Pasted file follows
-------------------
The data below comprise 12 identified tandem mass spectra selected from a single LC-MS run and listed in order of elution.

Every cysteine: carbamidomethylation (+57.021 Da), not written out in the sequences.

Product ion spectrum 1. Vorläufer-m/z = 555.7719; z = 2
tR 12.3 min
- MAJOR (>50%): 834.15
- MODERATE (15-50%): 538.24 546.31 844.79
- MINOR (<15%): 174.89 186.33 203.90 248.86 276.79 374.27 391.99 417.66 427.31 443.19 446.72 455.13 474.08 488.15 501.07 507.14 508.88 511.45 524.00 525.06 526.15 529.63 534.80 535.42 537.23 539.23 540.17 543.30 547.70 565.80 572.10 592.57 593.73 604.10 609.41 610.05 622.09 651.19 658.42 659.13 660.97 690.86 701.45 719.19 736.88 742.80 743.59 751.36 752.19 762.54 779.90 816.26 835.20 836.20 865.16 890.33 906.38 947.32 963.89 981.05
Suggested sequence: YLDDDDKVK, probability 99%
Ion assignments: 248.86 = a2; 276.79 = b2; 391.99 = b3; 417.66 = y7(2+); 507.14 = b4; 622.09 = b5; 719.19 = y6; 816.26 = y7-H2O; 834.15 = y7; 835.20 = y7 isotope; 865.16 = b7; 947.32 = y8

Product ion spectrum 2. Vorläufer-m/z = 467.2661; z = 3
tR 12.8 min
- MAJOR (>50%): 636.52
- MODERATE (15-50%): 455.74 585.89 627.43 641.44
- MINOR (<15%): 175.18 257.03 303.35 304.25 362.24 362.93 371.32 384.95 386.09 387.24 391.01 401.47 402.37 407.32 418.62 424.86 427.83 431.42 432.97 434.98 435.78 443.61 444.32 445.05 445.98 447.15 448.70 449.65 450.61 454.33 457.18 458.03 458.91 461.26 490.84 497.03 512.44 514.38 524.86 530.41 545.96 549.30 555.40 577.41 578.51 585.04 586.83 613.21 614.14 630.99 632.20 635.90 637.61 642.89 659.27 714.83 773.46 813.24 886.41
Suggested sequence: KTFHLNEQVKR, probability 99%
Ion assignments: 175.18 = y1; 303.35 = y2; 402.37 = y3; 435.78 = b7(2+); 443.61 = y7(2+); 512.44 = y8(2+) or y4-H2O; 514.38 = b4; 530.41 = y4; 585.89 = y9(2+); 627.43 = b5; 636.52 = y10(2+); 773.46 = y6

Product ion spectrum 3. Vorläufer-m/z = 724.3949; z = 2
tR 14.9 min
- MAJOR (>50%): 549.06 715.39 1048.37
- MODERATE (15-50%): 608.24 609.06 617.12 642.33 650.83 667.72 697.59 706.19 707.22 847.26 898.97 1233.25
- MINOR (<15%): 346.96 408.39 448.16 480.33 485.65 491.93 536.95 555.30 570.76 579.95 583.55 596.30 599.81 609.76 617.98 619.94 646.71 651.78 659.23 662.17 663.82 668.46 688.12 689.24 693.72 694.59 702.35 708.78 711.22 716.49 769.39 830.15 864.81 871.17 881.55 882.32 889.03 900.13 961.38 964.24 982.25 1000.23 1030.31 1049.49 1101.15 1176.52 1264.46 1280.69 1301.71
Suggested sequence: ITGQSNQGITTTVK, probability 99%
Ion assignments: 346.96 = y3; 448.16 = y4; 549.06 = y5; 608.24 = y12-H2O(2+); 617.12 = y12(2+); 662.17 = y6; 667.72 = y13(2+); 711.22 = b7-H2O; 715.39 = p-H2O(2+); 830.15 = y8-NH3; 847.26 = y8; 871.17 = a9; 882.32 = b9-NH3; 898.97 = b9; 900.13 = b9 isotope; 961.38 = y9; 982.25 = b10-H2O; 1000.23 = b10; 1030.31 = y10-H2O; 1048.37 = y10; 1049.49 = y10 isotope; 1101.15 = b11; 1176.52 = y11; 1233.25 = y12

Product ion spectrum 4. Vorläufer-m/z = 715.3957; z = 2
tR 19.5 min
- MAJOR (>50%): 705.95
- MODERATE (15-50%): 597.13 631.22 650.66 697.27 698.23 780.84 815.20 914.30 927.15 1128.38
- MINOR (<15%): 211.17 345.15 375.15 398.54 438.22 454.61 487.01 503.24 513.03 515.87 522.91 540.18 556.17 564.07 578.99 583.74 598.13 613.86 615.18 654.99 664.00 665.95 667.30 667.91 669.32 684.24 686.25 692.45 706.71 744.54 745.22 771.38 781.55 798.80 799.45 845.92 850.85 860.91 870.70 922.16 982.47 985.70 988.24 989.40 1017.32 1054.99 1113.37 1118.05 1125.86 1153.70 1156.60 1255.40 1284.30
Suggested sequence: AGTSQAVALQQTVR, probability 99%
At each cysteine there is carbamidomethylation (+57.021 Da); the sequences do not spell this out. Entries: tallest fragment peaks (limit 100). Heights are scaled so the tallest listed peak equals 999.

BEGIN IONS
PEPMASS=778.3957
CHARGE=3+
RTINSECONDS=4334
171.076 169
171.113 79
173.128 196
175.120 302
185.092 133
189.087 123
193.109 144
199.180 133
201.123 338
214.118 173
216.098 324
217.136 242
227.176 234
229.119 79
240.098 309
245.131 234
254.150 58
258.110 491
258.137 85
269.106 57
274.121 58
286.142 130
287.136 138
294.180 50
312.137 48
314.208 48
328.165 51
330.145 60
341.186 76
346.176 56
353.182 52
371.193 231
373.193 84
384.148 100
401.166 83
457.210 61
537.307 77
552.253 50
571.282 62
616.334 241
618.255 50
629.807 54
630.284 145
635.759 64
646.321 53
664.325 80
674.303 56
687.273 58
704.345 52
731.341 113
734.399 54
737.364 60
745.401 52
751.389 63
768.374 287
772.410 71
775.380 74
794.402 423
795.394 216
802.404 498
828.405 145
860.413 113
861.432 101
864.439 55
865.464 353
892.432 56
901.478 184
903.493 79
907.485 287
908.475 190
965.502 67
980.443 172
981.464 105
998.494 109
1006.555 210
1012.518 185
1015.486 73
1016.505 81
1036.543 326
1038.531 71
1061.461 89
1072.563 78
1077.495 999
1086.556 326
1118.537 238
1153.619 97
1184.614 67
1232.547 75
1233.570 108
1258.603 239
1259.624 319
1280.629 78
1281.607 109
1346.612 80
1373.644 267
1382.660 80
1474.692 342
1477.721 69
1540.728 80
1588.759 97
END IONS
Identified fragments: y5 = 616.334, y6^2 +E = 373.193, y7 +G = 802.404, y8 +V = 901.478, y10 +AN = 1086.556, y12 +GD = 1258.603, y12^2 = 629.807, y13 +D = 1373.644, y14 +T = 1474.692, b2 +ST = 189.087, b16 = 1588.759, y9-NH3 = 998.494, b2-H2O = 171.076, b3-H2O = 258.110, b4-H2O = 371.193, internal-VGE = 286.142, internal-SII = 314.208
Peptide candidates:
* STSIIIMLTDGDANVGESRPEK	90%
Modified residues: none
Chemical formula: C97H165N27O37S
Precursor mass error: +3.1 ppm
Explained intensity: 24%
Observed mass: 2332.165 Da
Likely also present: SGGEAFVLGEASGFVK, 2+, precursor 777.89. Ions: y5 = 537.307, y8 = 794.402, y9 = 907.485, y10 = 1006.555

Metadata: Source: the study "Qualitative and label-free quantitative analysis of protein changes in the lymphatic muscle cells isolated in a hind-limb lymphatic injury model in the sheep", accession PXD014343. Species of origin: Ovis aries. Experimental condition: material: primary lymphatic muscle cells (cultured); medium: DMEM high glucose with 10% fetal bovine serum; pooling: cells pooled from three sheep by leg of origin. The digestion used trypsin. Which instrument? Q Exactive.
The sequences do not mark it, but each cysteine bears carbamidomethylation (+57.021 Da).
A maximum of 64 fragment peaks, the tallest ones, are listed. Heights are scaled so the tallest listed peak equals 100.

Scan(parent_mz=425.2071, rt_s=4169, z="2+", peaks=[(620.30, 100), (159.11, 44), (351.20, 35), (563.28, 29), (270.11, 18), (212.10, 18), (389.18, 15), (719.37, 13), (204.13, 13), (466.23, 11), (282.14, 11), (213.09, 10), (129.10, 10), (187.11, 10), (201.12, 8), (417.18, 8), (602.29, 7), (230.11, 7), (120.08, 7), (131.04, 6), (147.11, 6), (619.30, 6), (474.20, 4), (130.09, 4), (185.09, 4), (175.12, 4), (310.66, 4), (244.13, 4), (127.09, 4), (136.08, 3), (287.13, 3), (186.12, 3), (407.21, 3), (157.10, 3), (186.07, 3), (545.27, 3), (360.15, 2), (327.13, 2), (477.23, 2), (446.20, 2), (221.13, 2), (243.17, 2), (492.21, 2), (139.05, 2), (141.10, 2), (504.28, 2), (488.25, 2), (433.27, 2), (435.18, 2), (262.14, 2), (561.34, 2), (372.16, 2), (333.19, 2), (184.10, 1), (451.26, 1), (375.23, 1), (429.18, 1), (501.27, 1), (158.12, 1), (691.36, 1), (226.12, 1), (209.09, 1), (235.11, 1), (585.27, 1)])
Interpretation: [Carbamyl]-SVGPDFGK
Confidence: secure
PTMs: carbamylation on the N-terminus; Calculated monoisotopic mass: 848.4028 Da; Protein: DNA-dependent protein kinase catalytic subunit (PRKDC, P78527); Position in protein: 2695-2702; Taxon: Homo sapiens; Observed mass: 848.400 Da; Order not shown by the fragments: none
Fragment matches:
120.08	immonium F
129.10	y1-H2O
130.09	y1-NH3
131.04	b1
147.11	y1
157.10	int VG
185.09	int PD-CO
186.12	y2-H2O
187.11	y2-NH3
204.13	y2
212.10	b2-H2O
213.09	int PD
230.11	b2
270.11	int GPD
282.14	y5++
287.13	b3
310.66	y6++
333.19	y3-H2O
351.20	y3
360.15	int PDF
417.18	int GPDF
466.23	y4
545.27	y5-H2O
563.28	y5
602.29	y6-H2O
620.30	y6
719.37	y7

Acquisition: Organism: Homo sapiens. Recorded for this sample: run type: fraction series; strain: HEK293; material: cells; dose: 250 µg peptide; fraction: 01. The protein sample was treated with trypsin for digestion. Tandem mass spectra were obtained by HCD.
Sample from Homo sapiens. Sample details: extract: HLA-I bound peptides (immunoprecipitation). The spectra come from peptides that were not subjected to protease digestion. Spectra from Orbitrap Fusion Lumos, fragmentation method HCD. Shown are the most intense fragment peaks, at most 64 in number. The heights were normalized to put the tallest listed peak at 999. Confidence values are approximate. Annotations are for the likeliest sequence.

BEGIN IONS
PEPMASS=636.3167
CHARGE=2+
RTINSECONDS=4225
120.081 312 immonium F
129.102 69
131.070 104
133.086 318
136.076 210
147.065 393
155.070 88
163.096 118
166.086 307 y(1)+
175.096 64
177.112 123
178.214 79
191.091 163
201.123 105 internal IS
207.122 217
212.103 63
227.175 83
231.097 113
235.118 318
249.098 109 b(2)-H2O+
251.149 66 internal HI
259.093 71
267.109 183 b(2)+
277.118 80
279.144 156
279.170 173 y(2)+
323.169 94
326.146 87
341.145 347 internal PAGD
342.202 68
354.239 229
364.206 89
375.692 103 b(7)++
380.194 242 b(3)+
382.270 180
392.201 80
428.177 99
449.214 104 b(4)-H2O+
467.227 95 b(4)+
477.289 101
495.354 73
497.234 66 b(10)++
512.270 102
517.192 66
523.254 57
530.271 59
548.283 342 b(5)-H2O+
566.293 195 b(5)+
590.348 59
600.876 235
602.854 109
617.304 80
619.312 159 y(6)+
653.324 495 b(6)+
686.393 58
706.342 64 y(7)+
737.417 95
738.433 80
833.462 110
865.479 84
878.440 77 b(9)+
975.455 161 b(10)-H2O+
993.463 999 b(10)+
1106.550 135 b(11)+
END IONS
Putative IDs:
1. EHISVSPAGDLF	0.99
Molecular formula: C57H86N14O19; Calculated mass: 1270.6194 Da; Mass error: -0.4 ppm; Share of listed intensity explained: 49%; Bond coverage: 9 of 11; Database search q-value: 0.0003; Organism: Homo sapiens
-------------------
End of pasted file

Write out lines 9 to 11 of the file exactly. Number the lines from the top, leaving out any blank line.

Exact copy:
Ion assignments: 248.86 = a2; 276.79 = b2; 391.99 = b3; 417.66 = y7(2+); 507.14 = b4; 622.09 = b5; 719.19 = y6; 816.26 = y7-H2O; 834.15 = y7; 835.20 = y7 isotope; 865.16 = b7; 947.32 = y8

Product ion spectrum 2. Vorläufer-m/z = 467.2661; z = 3
tR 12.8 min